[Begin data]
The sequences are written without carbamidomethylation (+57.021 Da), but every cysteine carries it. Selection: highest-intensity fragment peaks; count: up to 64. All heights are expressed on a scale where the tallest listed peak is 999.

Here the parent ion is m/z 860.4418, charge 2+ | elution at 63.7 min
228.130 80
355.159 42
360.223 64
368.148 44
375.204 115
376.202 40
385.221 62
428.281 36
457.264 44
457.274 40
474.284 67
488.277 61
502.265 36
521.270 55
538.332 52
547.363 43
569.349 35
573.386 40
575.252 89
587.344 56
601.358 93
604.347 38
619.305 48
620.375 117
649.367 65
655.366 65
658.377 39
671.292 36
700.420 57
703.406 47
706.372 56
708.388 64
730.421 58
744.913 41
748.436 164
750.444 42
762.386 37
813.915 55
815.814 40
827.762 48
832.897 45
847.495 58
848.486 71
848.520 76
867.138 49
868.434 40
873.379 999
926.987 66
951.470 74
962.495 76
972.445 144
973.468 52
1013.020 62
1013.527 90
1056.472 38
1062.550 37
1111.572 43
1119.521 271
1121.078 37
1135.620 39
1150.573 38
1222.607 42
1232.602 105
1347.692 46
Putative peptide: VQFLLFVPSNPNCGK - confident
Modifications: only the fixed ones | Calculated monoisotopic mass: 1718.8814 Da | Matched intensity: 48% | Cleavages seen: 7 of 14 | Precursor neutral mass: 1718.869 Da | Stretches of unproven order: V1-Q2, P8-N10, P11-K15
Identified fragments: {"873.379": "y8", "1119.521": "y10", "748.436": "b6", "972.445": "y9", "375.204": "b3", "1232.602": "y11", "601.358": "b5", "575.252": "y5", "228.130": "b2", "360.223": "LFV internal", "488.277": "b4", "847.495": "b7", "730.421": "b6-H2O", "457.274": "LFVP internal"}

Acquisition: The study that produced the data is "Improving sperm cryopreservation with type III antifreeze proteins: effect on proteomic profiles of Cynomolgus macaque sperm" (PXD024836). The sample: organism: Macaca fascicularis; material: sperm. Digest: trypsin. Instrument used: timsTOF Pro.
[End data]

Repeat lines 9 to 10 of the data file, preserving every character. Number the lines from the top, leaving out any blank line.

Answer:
385.221 62
428.281 36